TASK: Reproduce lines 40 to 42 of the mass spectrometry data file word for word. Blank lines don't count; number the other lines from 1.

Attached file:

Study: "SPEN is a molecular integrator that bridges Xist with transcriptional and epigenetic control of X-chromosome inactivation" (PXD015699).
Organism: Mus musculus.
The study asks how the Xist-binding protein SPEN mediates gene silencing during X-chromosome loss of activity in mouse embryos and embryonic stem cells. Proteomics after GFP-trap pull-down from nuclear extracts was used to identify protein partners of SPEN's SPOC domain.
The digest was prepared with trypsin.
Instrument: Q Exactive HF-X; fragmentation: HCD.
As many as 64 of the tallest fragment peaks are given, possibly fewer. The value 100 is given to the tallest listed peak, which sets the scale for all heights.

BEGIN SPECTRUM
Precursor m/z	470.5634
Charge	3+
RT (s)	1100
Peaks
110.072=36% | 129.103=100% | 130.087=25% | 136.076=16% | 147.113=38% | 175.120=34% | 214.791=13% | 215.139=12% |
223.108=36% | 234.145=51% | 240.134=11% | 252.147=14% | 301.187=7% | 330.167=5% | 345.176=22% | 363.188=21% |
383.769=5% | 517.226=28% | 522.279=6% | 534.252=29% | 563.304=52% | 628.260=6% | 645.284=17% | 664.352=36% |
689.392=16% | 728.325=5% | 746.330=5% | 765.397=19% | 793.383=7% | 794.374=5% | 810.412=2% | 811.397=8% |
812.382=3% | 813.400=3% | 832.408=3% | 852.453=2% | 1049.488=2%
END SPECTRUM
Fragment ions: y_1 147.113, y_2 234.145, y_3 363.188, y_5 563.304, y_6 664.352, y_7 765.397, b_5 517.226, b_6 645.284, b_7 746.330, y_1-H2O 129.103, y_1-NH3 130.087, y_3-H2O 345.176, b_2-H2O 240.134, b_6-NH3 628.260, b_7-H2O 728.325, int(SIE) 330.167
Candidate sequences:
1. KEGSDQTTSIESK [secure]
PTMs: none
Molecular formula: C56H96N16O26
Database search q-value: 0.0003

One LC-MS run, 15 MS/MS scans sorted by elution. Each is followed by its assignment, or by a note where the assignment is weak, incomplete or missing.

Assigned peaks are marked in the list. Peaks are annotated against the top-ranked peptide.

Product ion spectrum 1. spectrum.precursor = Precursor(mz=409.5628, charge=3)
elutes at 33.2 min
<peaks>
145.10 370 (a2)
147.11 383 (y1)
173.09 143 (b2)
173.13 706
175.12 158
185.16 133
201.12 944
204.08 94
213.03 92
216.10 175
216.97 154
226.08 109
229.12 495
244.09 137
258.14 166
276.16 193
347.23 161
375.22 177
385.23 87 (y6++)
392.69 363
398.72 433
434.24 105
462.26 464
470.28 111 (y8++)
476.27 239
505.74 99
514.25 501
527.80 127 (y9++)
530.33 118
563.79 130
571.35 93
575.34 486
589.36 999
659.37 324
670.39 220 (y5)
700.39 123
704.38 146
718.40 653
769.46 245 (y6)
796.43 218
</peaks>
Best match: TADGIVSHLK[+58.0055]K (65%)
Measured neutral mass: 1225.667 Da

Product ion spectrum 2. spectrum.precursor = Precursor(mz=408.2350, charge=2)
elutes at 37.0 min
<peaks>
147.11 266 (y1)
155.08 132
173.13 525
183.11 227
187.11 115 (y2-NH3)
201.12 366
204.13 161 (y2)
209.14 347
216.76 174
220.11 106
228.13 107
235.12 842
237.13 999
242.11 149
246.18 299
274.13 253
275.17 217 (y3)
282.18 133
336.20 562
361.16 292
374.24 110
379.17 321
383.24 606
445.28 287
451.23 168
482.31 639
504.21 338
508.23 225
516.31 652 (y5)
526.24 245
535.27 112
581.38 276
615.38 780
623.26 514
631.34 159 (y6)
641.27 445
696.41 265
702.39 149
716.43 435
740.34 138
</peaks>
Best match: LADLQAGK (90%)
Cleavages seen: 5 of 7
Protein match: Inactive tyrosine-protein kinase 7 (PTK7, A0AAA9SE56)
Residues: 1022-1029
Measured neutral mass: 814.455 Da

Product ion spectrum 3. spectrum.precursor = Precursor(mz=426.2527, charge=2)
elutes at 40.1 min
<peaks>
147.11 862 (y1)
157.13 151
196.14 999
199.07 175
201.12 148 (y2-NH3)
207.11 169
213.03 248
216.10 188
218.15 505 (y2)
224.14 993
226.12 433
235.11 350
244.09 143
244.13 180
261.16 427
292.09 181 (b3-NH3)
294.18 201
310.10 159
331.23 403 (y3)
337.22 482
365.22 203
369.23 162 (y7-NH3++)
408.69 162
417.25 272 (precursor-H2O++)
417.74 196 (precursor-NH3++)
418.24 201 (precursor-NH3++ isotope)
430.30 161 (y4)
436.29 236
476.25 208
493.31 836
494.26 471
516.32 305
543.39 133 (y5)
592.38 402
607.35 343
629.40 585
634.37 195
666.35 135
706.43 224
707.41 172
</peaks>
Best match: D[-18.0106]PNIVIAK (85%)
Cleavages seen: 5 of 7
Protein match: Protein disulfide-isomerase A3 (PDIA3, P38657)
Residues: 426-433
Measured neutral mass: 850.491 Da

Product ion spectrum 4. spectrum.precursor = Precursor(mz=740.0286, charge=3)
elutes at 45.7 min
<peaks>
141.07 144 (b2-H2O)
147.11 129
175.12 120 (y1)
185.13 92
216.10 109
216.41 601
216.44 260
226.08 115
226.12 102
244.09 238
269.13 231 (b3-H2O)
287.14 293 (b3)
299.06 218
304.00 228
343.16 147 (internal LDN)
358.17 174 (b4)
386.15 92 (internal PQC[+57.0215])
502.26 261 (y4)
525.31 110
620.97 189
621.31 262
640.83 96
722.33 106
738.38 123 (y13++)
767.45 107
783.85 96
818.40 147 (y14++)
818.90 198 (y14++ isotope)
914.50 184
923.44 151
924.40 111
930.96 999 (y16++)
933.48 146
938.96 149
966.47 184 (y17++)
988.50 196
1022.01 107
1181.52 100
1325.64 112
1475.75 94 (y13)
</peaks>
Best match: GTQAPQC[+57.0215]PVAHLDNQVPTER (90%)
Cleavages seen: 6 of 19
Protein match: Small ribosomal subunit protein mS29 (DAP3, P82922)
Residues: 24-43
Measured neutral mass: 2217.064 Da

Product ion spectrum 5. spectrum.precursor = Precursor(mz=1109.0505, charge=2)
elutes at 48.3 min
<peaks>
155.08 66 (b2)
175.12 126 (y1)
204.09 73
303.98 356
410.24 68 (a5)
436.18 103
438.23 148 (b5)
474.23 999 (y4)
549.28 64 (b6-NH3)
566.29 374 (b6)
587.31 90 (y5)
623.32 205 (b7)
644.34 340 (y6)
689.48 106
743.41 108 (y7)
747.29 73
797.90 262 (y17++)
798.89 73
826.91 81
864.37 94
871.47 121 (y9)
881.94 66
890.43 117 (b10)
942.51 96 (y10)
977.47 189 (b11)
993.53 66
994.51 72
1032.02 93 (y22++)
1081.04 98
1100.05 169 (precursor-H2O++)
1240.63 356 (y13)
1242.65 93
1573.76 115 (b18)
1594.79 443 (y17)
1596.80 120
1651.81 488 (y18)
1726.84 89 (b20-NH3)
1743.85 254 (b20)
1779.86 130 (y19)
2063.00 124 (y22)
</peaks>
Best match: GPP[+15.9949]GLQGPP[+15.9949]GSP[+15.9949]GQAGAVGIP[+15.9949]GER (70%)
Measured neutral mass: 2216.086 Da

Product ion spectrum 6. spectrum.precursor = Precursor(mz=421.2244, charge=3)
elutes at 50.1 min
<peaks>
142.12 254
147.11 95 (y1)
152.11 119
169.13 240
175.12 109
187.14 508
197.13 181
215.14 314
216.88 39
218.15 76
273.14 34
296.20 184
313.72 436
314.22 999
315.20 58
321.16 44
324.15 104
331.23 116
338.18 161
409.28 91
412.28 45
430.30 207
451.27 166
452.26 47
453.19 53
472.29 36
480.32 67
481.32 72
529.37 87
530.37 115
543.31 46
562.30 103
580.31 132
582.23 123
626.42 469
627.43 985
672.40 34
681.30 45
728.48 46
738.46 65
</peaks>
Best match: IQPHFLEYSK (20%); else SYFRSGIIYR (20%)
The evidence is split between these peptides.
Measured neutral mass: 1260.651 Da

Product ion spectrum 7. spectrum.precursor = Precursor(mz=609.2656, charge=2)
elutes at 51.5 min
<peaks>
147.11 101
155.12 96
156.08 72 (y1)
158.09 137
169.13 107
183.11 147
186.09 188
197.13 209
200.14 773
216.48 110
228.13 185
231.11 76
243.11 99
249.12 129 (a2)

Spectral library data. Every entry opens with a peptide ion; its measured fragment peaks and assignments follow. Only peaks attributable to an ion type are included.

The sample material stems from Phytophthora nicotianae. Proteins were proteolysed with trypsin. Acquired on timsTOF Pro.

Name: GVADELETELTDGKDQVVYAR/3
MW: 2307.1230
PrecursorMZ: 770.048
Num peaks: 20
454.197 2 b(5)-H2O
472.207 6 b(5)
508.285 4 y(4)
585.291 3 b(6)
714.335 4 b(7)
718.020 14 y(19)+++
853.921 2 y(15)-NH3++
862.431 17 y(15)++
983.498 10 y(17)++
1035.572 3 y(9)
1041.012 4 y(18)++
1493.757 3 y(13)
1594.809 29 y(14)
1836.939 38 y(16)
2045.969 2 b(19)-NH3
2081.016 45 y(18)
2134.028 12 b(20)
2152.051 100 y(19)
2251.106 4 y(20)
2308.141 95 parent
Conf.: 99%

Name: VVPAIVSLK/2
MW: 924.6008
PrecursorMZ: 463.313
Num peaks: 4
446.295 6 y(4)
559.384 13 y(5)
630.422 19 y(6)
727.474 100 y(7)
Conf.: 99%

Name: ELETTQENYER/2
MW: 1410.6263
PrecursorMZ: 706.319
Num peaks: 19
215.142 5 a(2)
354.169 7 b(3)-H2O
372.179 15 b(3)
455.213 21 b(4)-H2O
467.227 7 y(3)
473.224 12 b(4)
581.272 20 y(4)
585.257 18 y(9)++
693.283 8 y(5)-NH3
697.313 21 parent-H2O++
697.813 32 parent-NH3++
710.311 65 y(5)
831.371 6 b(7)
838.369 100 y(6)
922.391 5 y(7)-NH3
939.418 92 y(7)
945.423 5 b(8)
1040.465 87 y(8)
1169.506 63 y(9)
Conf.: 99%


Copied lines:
226.08 109
229.12 495
244.09 137